I ran into my wine maker friend Chris Keller the other night at the restaurant I work at. Chris was in a good mood and celebrating over a great meal with an even better bottle of wine. Chris is the wine maker of Paige 23, and, in general is one of the happiest guys I know. In any given exchange, Chris has been known to quote Buddhist philosophers, Bruce Springsteen, Monty Python and well-known LA chefs. Maybe Chris’ perma-grin is from being married to a beautiful and sweet woman named Hahn. Or maybe it’s because he’s producing some undeniably gorgeous and elegant wines out of a garage in Santa Ynez.
Whatever it is that makes Chris Keller tick is a good thing. Because his wines rock.
It was a busy night at the restaurant. On my way past Chris, he stopped me. “How’d you like to come up north and help me come up with some killer blends of my wine?”
When a wine maker friend asks if you want to come and taste his wine straight from the barrel and weigh in Bordeaux blend, you just can’t say no. Especially not if you call yourself a student of food and wine. One must say yes and prepare for a wonderful education in grape varietals.
And so I did.
Chris Keller’s wine is Paige 23. Respected by wine makers and restaurants around the world, this small winery operating out of a garage, creates beautiful wines from French varietals such as Grenache, Syrah, Pinot Noir, Chardonnay and Sauvignon Blanc. Paige 23 is a labor of love for Chris and his business partner, Joe Kalina.
When Chris isn’t making wine, he works as a wine consultant selling wine and creating wine lists for several LA restaurants—which is where I first met Chris. It was at the tail end of my work as General Manager of a busy Culver City restaurant. There were so many difficult things about my 16-hour a day job that made me want to hang up the suit and quit the business all together, but my weekly meetings with Chris made me want to stick it out a little bit longer so that I could have thoughtful discussions of food and wine and taste wines with him and other incredible wine makers he represented for his consulting business. I eventually quit my job in Culver City and luckily, Chris and I have remained friends ever since.
Hans and I wake up early enough to get a cup of coffee and a tank full of gas and still be on the road before 9am. The usual 2-hour drive up to Santa Ynez is easy and relatively free of traffic. We make it up to Buellton before 10:30. Enough time to get some eggs at the local greasy spoon.
11 am. Meet Chris outside his wine garage. Inside it’s cold. There is a line of half bottles labeled and filled with wine just pulled from the barrel.
After we grab a few glasses and a plastic jug for a makeshift spit bucked, we’re ready to go. It’s time to start tasting.
ROUSSANE ’07. Practically fresh off the vine, it’s a surprise tasting something that has wine flavors, even after being picked just two months ago. Still in that early, juicy stage. The wine tastes sweet like apple pie with butter, nutmeg, Christmas seasonings and apricot.
SAUVIGNON BLANC ’07 Santa Barbara Highlands. Aged in Stainless. Floral, green, pineapple and kiwi. Juicy and balanced with a grapefruit finish.
VIOGNIER 07. Here is where my mind gets blown. The wine is aged in stainless steel and, unlike other wine makers Chris skips the 2ndary fermentation stage. The result, a wine that tastes of honey, lemon blossom and nuts and has a real viscosity that makes me realize that Viognier doesn’t have to taste like perfume and white flowers.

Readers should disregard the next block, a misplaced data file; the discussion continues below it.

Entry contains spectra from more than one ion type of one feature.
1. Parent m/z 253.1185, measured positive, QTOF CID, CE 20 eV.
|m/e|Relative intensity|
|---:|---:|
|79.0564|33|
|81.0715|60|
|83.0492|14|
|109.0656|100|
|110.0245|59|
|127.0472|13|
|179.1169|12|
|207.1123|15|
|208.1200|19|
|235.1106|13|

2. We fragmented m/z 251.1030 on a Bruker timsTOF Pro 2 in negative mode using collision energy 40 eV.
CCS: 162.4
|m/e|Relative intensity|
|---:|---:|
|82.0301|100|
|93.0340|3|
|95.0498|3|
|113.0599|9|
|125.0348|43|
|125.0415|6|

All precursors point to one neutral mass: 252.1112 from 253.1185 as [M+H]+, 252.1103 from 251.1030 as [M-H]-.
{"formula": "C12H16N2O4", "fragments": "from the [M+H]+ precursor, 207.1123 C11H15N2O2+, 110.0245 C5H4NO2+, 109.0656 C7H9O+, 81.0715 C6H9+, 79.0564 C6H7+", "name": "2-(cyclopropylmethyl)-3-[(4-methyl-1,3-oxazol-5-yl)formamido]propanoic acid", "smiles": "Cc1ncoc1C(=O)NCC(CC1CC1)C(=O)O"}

**This wine is amazing as it is. Chris decides to bottle this as is.
GRENACHE BLANC ’07 Tank fermented. This wine tastes like red licorice surrounded by a layer of spicy tannin. Still very much alive and working towards becoming what it will be, the wine feels alive and jumpy.
**Chris decides this wine is great as it is and decides to bottle it without blending it.
CABERNET FRANC ’07. From the Westerly Vineyard. More Red licorice dried plum and apricot, clove, rosemary and mulling spices. This will be one of the blending grapes for the Bordeaux blend.
Santa Barbara Highlands 06 MERLOT: Violets, cinnamon, blue notes on the mid palate with a spicy finish. This will be one of the blending grapes for the Bordeaux blend.
CABERNET ’06. Westerly vineyard. Plum, cranberry, chocolate. Beautiful acidity with nice aromatics. This will also be one of the blending grapes for the Bordeaux blend.
After tasting through the wines, we begin concocting our plan for blending. Here’s where things start to get interesting.
We blend equal parts of each varietal (Cabernet Franc, Merlot and Cabernet) and taste. What we discover is that this 1/3 blending isn’t cohesive at all. There’s the red fruit of the Cab Franc up front (and all over the place), the acidity of the Cabernet tries to make it through but the whole things ends too quickly. The finish is almost dusty. Something is clearly not right.
We re-group and decide on a blend of 40% Merlot, 40% Cabernet and 20% Cabernet Franc. We hope reducing the percentage of it in the blend will lessen the aggressive flavors of the Cab Franc. The result is significantly different. The wine is balanced from beginning to end. There are blue notes of violets and other fruit, acidity and balanced tannin. The blending is a success!
I think the most incredible thing about tasting wines straight from the barrel, was realizing that it really doesn’t take all that long for wine to become wine. It takes years, however, for the wine to become what it truly should be.
There’s an art to blending. Once you know the characteristics of a varietal (What flavors a Cabernet has to offer vs. Cabernet Franc), you can start to understand t
he process of blending. By blending, you can take the best qualities of two or more wine varietals, and use them to create another, more nuanced wine. How one blends the wines together and in what proportion becomes just as much an art form as growing and making the wine.